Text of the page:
Police stand in formation as a curfew approaches, Tuesday, April 28, 2015, in Baltimore, a day after unrest that occurred following Freddie Gray’s funeral. (AP Photo/Patrick Semansky)
[Update 11:20 a.m.]Gov. Tom Wolf announced today that the state will send 300 members of the Pennsylvania State Police to Baltimore to assist in restoring the calm there.
“Our troopers and emergency personnel are sources of pride for our commonwealth,” Wolf said in a press release. “Our thoughts will be with them and their families as they help our neighbors in Baltimore during this difficult time. We hope that with their assistance, calm will prevail and the Baltimore community can begin to move forward.”
The deployment will begin later this week. The State of Maryland will reimburse Pennsylvania for the expenses of the deployment.
[Original] The state of Pennsylvania is ready to send troopers to Baltimore to help restore calm in that city, officials say.
State police in Pennsylvania say they have offered assistance following riots in Baltimore but haven’t been asked to come to the area. Police say the offer was made in response to an Emergency Management Assistance Compact request from Maryland’s emergency management agency.
Pennsylvania state police say they have been talking with state police in Maryland and with Baltimore city officials but as of this point they “have not been requested to deploy to that area.”
A federal judge has struck down a new state law that attempted to keep convicted cop killer Mumia Abu-Jamal and other Pennsylvania prisoners from having their voices heard by the outside world.
The law, passed in the wake of Abu-Jamal’s October commencement speech to students at Goddard College in Vermont, lets crime victims — or prosecutors — sue inmates whose behavior behind bars continues to create anguish for the victims. But a federal court says the law violates the First Amendment rights of Abu-Jamal and other prisoners.
“The fact that certain plaintiffs have been convicted of infamous or violent crimes is largely irrelevant to our First Amendment analysis. A past criminal offense does not extinguish the offender’s constitutional right to free expression,” Judge Christopher Conner wrote. “The First Amendment does not evanesce at the prison gate.” (See the full opinion below.) Read more »
Tanya Brown-Dickerson, center, is flanked by Asa Khalif, left, and Brian Mildenberg, right, during a press conference in March. Dickerson’s son, Brandon Tate-Brown, was shot to death by police in December.
The family of Brandon Tate-Brown has filed a wrongful death lawsuit against the City of Philadelphia — and is asking for a court to take control of the departmental reform efforts initiated by Commissioner Charles Ramsey.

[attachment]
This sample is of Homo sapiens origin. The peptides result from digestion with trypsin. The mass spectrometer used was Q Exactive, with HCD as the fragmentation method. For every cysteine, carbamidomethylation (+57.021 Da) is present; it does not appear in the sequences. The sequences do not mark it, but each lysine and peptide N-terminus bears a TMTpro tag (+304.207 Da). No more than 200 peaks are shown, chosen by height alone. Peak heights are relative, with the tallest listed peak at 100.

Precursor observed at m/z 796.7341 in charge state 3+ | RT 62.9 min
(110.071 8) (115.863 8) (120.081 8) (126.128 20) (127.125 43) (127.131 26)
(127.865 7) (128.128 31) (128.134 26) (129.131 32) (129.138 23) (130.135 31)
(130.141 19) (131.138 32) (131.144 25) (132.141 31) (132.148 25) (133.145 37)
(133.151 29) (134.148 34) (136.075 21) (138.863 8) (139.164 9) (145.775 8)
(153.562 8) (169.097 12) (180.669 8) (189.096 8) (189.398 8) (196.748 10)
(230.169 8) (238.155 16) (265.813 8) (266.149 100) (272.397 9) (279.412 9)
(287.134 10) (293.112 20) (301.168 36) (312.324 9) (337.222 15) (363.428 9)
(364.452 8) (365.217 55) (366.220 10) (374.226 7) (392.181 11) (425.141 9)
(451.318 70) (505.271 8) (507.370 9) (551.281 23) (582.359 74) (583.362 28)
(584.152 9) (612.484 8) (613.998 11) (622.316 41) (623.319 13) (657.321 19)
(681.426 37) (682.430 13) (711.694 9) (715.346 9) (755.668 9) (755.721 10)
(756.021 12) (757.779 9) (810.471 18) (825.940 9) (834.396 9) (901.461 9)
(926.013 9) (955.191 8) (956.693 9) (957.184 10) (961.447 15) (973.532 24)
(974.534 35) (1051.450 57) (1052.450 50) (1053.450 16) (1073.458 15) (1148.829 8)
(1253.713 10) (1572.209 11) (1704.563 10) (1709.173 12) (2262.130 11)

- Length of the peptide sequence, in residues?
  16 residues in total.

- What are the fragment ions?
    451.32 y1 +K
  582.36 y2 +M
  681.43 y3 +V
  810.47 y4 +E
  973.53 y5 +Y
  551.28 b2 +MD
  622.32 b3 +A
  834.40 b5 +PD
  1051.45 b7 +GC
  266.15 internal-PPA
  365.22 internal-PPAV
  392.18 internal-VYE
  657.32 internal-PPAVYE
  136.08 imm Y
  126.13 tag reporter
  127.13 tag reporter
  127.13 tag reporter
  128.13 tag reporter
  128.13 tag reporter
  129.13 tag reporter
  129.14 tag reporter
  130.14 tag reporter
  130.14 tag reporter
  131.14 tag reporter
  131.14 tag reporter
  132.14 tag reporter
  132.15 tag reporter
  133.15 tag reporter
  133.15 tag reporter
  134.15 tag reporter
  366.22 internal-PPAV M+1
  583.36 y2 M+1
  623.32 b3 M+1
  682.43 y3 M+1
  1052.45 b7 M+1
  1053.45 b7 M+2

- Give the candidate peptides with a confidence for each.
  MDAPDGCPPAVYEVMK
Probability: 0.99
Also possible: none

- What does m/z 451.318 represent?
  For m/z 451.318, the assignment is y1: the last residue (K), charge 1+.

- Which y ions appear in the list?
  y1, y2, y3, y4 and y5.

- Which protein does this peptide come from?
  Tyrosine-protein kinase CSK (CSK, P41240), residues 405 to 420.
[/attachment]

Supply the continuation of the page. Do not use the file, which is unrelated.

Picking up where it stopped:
The lawsuit filed Tuesday with the Pennsylvania Court of Common Pleas seeks to be given class-action status, saying Tate-Brown’s December death after being pulled over by police is representative of broader training and oversight failures diagnosed by the Department of Justice in its March report on the department’s use-of-force practices.
“The deficiencies in PPD training found by the DOJ Report contributed to and were a substantial factor in the unlawful pullover, arrest, seizure, beating, and killing of Brandon Tate-Brown,” said the complaint filed by Brian Mildenberg, the attorney for Tate-Brown’s mother, Tanya Brown-Dickerson. (See the full complaint below.)
A Philadelphia Police spokesman referred inquiries to the city solicitor’s office. A call to that office was not immediately returned. Read more »
There were the usual complaints about customer service and billing but also pleas for the company to maintain access to and funding for the PhillyCAM network of community-access channels, demands for a la carte channel selection, and challenges for the company to increase its commitment to public education in the city.
“We should be the shining example of what they can offer the rest of the country,” said one man, a Drexel grad who works as a web developer. Read more »
Here’s an important question for Philadelphia’s future: Has Comcast peaked? Has its trajectory of ever-more success, ever-bigger profits, and ever-far-reaching power hit a plateau? Has its ability to grow found its limits?
The failure of the Comcast-Time Warner merger doesn’t mean the company is finished and should pack it in, of course. Even without the addition of Time Warner’s subscribers, Comcast is still the largest cable provider in the United States. But the company is facing some headwinds — some that have been apparent for a while, some that revealed themselves during the failed merger process.
Here are three reasons to suspect it’s possible — possible — that Comcast has seen its brightest days, and may be about to go into a bit of decline: Read more »
So, Lynne Abraham essentially disqualified herself in the mayor’s race last week.
She did so in such matter-of-fact, low-key fashion that I’m not sure that Philadelphians really noticed what she did. I’m not sure she noticed what she did. But the attitude she revealed was horrifying, dangerous, and a threat to the “new” Philadelphia so many people have worked to build in recent years. It needs a bit more sunlight.